By John Edwards
Stakeholders want an independent evaluator to review PNM’s purchases of generation to replace planned unit retirements at the coal-fired San Juan Generating Station. However, New Mexico Public Regulation Commission staff and PNM on June 19 opposed the designation of an independent evaluator.
The debate stems from the February 2013 proposal of PNM, the New Mexico Environment Department and the U.S. Environmental Protection Agency to retire two units at the 1,684 MW San Juan plant. PNM, EPA and New Mexico also want to retrofit the remaining two units at San Juan with selective non-catalytic reduc- tion equipment to reduce nitrogen-oxide emissions and regional haze.
PNM in December 2013 filed an application asking the NMPRC to approve by December 2014 the plans for retiring the two San Juan units and replacing the lost generation. However, several stakeholders on May 29 filed a joint petition urging the commission to appoint an independent evaluator to ensure a fair review of requests for proposals on replacement generation.
The question of PNM’s fairness in handling RFPs arose in a renewable-energy plan case in 2010, according to the joint petition. The NMPRC expressed concern about the utility’s decision to build its own solar- photovoltaic projects totaling 22 MW, rather than contracting with NextEra Energy. The commission would guide the RFP process so that stakeholders would not be forced to wait for a PNM proposal that would come too late for the NMPRC to consider generation alternatives, attorney Bruce Throne told California Energy Markets. Throne, lead attorney for the joint petition, is with Denver-based Southwest Generation Operating Co., which is building a portfolio of natural gas generation.
California, Colorado, Utah, Arizona and Nevada allow appointment of independent evaluators for the selection of new power supplies, according to the joint petition.
Participants in the San Juan case would be prohibited from demanding that the independent evaluator disclose information. Nor could San Juan case participants cross-examine the independent evaluator, according to the joint petition.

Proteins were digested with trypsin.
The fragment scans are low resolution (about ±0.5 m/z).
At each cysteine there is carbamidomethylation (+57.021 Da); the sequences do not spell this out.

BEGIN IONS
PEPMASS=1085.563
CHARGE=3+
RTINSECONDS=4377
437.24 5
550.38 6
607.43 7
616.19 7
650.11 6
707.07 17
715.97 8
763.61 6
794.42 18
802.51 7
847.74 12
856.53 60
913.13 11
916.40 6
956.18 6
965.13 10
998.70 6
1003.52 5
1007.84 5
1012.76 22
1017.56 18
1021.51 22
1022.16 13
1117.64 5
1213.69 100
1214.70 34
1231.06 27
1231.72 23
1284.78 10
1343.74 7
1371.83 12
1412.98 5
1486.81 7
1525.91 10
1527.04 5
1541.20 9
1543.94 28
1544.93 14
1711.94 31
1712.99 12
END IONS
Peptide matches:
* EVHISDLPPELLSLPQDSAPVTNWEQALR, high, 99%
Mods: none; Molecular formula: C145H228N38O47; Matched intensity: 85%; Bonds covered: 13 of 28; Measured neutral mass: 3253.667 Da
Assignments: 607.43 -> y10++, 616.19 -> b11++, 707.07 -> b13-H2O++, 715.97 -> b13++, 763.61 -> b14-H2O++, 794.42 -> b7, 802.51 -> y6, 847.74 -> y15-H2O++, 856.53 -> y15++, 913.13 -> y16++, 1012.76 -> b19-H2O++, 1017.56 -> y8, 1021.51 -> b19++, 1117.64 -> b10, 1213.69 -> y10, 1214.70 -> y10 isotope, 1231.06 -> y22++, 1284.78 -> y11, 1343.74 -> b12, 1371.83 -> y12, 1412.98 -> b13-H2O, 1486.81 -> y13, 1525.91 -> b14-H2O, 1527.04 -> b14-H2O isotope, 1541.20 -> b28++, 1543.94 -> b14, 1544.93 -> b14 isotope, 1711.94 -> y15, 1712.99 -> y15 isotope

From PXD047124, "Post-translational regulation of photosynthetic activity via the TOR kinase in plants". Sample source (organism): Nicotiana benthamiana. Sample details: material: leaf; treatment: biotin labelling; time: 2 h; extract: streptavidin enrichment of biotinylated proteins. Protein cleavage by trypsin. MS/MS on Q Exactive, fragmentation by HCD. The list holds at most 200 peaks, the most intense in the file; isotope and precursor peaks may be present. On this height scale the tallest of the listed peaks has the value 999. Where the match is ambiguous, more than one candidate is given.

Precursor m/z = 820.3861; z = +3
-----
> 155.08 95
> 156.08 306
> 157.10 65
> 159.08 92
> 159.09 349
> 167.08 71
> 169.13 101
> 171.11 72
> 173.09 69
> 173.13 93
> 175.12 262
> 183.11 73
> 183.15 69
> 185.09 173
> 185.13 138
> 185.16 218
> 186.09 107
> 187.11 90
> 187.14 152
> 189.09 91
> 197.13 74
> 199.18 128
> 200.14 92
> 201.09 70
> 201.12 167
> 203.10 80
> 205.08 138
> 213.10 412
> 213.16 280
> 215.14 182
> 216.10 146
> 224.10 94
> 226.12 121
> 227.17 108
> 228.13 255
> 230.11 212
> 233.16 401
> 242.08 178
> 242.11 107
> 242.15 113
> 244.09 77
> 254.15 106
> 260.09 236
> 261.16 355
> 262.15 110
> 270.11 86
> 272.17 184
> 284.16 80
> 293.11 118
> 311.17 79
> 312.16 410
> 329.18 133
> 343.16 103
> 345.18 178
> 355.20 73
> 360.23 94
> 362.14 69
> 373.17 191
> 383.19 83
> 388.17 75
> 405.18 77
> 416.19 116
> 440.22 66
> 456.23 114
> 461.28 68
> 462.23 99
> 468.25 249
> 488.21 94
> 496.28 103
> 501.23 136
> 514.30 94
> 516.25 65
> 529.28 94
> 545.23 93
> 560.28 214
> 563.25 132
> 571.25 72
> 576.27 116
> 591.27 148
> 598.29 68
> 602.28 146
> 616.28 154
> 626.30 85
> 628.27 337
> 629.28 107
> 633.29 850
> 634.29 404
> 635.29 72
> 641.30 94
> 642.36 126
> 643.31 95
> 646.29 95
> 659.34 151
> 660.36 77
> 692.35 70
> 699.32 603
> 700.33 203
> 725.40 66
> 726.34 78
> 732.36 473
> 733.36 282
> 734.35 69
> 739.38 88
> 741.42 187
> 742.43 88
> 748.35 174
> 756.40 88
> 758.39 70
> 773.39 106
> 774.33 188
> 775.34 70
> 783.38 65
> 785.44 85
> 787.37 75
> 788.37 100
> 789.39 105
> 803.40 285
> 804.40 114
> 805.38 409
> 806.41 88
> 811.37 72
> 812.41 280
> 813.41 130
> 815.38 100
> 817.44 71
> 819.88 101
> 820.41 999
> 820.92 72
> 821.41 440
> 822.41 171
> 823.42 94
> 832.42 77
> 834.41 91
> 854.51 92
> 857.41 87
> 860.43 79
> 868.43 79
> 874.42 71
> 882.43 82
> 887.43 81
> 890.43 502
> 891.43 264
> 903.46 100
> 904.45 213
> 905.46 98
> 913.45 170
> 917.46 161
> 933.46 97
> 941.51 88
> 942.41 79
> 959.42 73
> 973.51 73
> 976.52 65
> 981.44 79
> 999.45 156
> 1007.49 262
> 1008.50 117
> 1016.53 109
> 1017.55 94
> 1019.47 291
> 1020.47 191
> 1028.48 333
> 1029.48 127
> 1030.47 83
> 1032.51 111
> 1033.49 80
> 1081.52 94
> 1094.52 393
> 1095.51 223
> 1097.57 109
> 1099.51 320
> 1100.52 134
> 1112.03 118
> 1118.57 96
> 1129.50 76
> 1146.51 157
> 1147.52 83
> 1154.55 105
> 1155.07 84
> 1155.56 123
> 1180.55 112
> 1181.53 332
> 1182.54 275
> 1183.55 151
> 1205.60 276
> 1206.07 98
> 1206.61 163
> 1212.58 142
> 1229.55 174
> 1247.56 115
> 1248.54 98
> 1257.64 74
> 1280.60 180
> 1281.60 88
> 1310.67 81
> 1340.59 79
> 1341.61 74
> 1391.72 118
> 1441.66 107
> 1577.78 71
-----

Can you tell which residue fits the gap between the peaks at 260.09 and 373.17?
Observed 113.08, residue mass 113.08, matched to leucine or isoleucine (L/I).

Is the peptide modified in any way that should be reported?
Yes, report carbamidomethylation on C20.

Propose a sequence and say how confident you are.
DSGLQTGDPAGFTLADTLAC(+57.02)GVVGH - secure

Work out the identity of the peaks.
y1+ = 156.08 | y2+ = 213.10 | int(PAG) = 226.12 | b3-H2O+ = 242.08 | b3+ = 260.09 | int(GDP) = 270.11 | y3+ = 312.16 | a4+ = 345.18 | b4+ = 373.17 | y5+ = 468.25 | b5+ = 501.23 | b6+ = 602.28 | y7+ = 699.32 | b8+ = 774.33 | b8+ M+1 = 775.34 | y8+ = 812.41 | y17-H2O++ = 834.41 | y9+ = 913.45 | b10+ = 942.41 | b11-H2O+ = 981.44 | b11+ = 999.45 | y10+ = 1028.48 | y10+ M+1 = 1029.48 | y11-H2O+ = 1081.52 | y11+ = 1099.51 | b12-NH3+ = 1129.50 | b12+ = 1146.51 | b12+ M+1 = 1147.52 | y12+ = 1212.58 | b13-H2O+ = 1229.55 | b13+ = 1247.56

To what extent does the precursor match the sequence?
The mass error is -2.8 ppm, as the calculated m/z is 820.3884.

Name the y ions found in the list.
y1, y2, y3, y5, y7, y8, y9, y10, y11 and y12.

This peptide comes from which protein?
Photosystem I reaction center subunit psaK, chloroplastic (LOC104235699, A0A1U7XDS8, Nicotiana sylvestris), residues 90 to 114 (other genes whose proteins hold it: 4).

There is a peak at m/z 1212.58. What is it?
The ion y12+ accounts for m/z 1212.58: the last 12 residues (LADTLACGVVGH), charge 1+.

Throne wants the NMPRC to name an independent evaluator as soon as possible without first conducting a rulemaking case on independent evaluators. The commission would need up to two years to adopt a new rule, too long for the rule to be applied in the San Juan case, he predicted.
Peter Gould, an attorney for the New Mexico Industrial Energy Consumers, disagreed in part. The NMPRC could extend its deadline for deciding the San Juan case long enough to first adopt a regulation on independent evaluators, Gould said.
The proposed agreement among the EPA, PNM and the New Mexico Environment Department gives PNM until December 2017 to shut down Units 2 and 3 at San Juan.
It is important to use an independent evaluator, given the large quantity of San Juan power generation that PNM will be replacing, Gould said. PNM will need to replace 419 MW, or about one-fifth of PNM’s peak load, he said.
However, the NMPRC staff said it was unnecessary to name an independent evaluator. The commission and PNM already can hire technical advisers to help them in the San Juan case, according to staff.
Staff has argued that an independent evaluator would be duplicative, because the NMPRC already has authority to investigate PNM’s competitive bid- ding processes. Furthermore, the Public Regulation Commission Act doesn’t authorize the NMPRC to delegate its power to a third party such as an inde- pendent evaluator, staff said.
PNM said the commission doesn’t have the authority to require a utility to pay for an NMPRC- appointed independent evaluator, as the joint petition- ers proposed. In addition, the utility said the functions envisioned for an independent evaluator already can be performed during NMPRC review of integrated resource plans and of requests for certificates for power projects.
However, if the commission decides to name an independent evaluator, it should first adopt a rule on independent evaluators, PNM said.
To replace retired capacity at San Juan, PNM proposes to build 177 MW of new gas-fired generation and 40 MW of solar power, and to use 134 MW that it owns at the Palo Verde Nuclear Generating Station and which it now uses for merchant sales. PNM also wants to buy up to 132 MW in additional generating capacity at San Juan Unit 4.
Conservation group New Energy Economy favors appointment of an independent evaluator because it objects to PNM’s plans to buy additional coal genera- tion and use nuclear energy for retail customers, NEE Executive Director Mariel Nanasi said in an e-mail.
“At a time when utilities are closing coal and shifting reliance to wind, solar and gas, PNM is doubling down on the very energy sources that have fueled climate disruption and economic inequity,” Nanasi said. She opposes nuclear generation because of problems with disposing of radioactive material.
The joint petitioners are NEE, the New Mexico Industrial Energy Consumers, New Mexico Attorney General Gary King, Interwest Energy Alliance, the New Mexico Green Chamber of Commerce, and Southwest Generation Operating Co. [John Edwards].